The local government was successful in having the national government cover the costs of a land use plan. However, for over five years after the completion of the plan, the Megiddo Regional Council was not successful in receiving the necessary national government funds for infrastructure development. This led the mayor to consider a more entrepreneurial strategy.

Interim financing alternatives

A preliminary feasibility analysis concluded that the cost of the infrastructure, approximately US$20 million, could be covered from development fees over a 10-year period.

Initially there were three possible finance alternatives:

  • Bank loan: This would carry an interest rate of at least 6 per cent and would require national government approval. The primary source of revenue would come from the payment of development fees paid by the businesses as they requested building permits.
  • Municipal bond: This would be an approximately 5.5 per cent interest-bearing bond to the public, which would cost less to the municipal government but would also require national government approval. Furthermore, this option would be a precedent with all the related complexities and bureaucratic procedures of being “first.”
  • Joint venture with a private developer: This option was designed as a bid to a private management company (PMC) that would be given the rights to undertake the infrastructure development. The PMC would take on the burden of interim financing and in return would receive all of the development fees and a per cent of the land tax revenues for 10 years.

Taxing the national government as “landowner”

After a series of considerations, a strategic decision was made by the Regional Council to radically change the local government–national government relationship by fully using the statutory regulations mandated to local government, giving it the authority to levy development fees for infra-structure construction to be paid by landowners. Rather than request a development allocation for the industrial park from the national government, the local government taxed the national government US$20 million as the “landowner.” (In Israel, the national land authority is the primary owner of lands, which are leased to residents and business-es on a 49-year renewable basis.)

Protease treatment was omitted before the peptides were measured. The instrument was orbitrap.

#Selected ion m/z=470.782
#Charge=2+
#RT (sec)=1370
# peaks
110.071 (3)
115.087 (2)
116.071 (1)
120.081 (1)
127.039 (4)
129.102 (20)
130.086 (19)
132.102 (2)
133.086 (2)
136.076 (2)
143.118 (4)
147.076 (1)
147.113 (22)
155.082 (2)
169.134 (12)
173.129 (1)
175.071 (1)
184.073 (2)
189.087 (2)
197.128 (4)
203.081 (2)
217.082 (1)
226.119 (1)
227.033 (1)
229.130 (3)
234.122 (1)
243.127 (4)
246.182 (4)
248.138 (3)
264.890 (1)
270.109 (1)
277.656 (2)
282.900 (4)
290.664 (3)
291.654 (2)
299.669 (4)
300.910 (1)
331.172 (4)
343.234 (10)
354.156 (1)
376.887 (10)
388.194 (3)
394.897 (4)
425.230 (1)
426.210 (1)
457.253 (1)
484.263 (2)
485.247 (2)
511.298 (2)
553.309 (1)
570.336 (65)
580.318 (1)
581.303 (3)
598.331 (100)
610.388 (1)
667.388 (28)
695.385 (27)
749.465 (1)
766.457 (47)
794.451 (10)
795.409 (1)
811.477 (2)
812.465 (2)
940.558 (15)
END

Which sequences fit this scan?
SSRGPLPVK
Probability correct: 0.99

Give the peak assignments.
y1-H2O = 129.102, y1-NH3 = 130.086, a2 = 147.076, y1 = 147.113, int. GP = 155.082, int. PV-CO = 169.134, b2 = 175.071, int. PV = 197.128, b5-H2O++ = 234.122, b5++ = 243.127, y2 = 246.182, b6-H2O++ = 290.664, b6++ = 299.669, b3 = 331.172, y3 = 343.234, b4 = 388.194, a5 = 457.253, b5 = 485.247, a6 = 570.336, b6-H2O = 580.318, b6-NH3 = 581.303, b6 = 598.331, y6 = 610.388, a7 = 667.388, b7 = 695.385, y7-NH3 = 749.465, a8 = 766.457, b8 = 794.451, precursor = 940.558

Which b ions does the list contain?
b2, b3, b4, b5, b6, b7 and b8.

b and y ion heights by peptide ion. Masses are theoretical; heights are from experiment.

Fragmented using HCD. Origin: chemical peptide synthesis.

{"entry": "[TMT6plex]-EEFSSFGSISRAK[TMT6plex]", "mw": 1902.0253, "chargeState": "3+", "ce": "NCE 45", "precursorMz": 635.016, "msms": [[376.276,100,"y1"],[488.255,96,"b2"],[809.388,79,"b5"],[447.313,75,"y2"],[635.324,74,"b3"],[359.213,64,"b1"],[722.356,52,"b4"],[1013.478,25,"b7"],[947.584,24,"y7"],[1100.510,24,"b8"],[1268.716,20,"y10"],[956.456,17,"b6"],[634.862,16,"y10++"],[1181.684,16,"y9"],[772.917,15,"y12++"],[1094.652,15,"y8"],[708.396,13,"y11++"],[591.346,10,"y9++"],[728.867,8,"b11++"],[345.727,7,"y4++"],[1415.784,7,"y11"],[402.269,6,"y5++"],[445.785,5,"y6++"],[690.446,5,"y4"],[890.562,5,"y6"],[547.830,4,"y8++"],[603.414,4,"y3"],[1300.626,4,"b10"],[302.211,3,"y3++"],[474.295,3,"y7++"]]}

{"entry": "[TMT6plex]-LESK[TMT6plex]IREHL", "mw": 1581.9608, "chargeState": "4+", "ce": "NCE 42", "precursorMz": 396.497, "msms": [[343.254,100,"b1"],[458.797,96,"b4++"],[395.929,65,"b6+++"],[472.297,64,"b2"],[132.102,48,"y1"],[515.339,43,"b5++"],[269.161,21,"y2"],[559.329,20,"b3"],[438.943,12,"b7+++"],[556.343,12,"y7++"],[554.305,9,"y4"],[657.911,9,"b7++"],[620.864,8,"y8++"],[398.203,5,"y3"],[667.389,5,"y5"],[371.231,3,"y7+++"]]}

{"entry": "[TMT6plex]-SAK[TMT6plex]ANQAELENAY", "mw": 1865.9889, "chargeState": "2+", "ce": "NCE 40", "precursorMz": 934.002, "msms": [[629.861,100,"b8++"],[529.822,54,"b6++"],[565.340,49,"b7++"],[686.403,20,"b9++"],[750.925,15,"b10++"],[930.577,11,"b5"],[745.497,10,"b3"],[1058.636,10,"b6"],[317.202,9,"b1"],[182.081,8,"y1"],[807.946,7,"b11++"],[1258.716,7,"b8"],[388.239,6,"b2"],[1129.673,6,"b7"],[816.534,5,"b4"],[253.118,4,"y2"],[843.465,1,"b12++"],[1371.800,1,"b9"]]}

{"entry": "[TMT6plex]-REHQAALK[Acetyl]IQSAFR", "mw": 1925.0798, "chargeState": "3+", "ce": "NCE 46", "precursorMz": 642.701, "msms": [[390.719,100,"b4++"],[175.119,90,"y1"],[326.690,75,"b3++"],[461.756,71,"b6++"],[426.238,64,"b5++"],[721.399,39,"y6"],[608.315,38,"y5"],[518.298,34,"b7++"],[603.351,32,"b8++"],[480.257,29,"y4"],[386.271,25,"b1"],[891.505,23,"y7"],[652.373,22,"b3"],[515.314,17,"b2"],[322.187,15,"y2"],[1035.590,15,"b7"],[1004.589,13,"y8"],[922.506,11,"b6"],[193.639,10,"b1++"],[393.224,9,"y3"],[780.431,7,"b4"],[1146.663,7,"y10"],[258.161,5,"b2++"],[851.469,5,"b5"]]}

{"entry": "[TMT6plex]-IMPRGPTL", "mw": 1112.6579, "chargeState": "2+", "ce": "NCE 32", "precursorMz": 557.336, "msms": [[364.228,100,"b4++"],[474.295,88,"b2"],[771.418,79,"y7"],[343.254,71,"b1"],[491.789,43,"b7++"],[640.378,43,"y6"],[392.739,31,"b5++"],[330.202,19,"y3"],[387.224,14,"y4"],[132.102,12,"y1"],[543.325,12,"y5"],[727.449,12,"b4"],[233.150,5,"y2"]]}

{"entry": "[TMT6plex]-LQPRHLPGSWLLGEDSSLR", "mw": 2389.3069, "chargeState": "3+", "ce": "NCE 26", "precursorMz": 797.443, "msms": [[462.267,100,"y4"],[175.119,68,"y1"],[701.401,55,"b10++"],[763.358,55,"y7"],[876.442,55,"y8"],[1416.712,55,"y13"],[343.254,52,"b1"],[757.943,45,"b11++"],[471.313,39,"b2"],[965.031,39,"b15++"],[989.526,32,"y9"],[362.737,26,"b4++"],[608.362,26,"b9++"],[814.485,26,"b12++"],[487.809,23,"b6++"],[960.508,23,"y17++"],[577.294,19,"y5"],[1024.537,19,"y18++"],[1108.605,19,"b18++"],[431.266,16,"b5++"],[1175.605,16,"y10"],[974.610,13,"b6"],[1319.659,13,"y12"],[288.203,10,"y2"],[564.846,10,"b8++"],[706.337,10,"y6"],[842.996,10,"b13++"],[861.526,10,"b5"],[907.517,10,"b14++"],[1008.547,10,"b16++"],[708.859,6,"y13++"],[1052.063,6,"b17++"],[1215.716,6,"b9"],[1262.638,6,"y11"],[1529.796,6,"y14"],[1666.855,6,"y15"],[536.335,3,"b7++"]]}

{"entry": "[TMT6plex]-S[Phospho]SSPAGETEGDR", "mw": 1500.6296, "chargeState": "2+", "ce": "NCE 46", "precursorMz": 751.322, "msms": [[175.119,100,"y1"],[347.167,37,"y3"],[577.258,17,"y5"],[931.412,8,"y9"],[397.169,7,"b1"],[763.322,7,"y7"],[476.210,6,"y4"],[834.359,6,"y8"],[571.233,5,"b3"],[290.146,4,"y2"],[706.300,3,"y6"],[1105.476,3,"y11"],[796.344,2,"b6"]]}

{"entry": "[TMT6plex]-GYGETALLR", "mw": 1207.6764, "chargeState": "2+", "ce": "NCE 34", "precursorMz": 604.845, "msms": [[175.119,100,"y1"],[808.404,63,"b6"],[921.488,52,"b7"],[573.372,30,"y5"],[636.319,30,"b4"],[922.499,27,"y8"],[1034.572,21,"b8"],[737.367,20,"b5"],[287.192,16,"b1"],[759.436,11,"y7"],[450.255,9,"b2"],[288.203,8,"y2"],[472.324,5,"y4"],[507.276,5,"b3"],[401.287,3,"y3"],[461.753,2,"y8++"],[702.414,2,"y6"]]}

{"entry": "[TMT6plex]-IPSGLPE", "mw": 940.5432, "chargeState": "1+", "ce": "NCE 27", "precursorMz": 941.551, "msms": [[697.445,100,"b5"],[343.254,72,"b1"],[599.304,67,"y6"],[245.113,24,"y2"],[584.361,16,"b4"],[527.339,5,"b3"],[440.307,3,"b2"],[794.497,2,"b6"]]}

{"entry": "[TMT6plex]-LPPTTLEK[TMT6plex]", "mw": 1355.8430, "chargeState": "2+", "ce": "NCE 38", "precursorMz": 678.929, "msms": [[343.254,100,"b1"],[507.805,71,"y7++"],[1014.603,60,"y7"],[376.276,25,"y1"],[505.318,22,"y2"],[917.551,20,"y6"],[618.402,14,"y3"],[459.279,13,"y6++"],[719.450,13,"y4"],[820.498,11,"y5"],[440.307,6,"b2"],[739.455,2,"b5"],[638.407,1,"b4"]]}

Most development fees in Israel are billed to landowners based upon a fixed rate per square metre of buildings constructed on a plot of land. Thus the problem of interim financing still remained. The solution that led to the actual development of the industrial park came in the form of restructuring the bylaws to levy development fees on developed land (land with infrastructure) rather than upon the construction of buildings.

The legal structure

The legal mechanism that was used to implement this strategy of development was the establishment of a municipal corporation for the development and management of the industrial park—marketing, providing municipal services (solid waste, sewage, lighting, gardening, water supply, and other services), and collecting taxes.

The outcome

From the revenues generated by the development fees, the municipal industrial development company not only covered the development costs, but also made an operational profit (which has enabled the development corporation to initiate other new ventures). Additional revenues are being generated by an expanded tax base:

  • Betterment tax that is levied against the increased market value of the property as a result of the infrastructure improvement (beyond the direct costs)
  • Annual land tax that is based upon the size and type of land use (commercial, high tech businesses, manufacturing, and other industrial concerns)

In the long term there will be both job creation with new career tracks and secondary businesses that grow around the newer big businesses.

Aerial view of Megiddo, Israel
Yoel Siegel, Principles for Establishing the Megiddo Industrial Park (Regional Council of Megido, Israel, 2010)